Mortlach 18 Year Old Scotch Review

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By Kurt Maitland

Rating: B+

Mortlach 18YO single malt

Mortlach 18 Year Old
(Credit: Diageo)

As covered in my earlier review of Mortlach’s Rare Old, The Mortlach Distillery was established in 1823 and carries the distinction of being the first legal distillery in Dufftown. “The Beast of Dufftown,” as it is popularly known, was always a complex whisky that a favorite of blenders and is widely used in various Johnnie Walker releases.

This famous flavor is due to Mortlach’s unique “2.81 distillation” process, which involves a calibrated distillation of spirit using all three of Mortlach stills. Each of these stills has a different design, and it is that process that seems to give “the Beast” its fabled strength.

For most fans who craved Mortlach as a standalone release, it could be found as an independent bottling or the much beloved and recently departed official Flora and Fauna 16 Year Old release from Diageo. But that all changed last year with the announcement that Diageo would replace Flora and Fauna with 4 new expressions –  Rare Old (an NAS release), an 18 Year Old and 25 Year Old, along with a travel retail-only version of the Rare Old called Special Strength, which has a higher proof, 49% abv release.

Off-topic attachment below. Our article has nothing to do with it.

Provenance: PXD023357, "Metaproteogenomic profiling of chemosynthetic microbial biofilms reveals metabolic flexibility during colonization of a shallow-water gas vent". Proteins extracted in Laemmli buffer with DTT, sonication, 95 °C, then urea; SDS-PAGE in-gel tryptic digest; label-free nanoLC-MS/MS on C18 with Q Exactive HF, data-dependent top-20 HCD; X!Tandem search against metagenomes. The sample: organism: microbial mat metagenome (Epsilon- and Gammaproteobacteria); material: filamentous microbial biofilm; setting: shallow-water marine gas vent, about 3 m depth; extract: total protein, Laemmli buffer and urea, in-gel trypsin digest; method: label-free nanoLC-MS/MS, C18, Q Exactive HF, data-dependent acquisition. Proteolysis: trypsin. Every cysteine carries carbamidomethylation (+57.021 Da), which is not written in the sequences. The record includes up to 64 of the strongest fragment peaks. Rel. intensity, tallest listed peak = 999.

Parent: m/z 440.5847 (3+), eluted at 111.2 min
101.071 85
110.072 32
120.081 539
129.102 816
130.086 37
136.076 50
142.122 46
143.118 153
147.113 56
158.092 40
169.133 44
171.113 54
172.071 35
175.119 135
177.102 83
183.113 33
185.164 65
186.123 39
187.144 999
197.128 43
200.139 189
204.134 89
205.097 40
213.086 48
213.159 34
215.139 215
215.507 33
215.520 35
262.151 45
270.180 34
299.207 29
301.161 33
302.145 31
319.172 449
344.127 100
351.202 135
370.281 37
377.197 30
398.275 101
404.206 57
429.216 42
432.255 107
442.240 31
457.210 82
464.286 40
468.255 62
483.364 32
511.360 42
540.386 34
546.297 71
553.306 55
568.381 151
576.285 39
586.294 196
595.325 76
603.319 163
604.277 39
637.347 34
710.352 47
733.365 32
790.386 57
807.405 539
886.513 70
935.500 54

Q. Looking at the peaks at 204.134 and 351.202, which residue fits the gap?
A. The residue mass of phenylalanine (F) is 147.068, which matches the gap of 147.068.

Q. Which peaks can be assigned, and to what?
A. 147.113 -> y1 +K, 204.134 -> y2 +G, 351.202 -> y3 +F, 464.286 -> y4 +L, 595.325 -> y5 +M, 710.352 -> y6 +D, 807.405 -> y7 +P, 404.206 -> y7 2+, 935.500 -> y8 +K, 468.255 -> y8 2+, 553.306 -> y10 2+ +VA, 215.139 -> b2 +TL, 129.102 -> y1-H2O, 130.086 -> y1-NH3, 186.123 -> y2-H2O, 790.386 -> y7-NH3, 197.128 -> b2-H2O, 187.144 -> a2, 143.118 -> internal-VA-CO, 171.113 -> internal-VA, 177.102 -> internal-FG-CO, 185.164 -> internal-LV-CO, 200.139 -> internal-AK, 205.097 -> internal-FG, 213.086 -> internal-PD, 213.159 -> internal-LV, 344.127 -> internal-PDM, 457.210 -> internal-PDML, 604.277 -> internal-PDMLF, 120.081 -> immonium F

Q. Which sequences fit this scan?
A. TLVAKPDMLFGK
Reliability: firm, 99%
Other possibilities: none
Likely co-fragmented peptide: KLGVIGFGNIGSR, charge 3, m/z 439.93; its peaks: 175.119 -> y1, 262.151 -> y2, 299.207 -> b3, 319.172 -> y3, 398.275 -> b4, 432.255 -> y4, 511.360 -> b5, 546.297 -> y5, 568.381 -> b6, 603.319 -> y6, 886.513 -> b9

Having covered the normal Rare Old, the time has come to take the next step up and look at Mortlach 18 Year Old. This installment was bottled at 43.4% abv.

The Scotch
Color: Golden Amber
Nose: Rich and heavy with nutty, earthy tones
Finish: The finish on this release quickly turns drier and has a low burn.
Palate: For me in this release, the traditional Mortlach complexity has been tempered by age. The mouthfeel feels multi-layered and complex, while the flavor has a candied sweetness that mixes with caramel and semi-sweet cocoa. There is a sneaky spiciness that drifts in with the hints of melon and other fruits.

Some water boosts the sweetness and cuts through the earthiness of this release but it also diminishes the finish. For my taste, this expression doesn’t gain much from the addition of water. It’s a delicate, well balanced release that tilts too much toward sweet when water is added. I’d be interested in tasting a higher proof version of this release to see if that would change.

I enjoyed this release. I have to say that I have never had a “bad” Mortlach (and I hope to keep that streak going), however there is the issue of the price…

The Price
Here is the only place I can bang on this release. This release will range from $250 to almost $300 US, depending on where you find it. Considering that a good number of the independent bottlings from this distillery, as well as the original Flora and Fauna release, clock in at less than half of that price (or at least they did until recently), the increase in price is a hard hit for someone who wants to keep this release on their shelf or buy a dram at their favorite pub.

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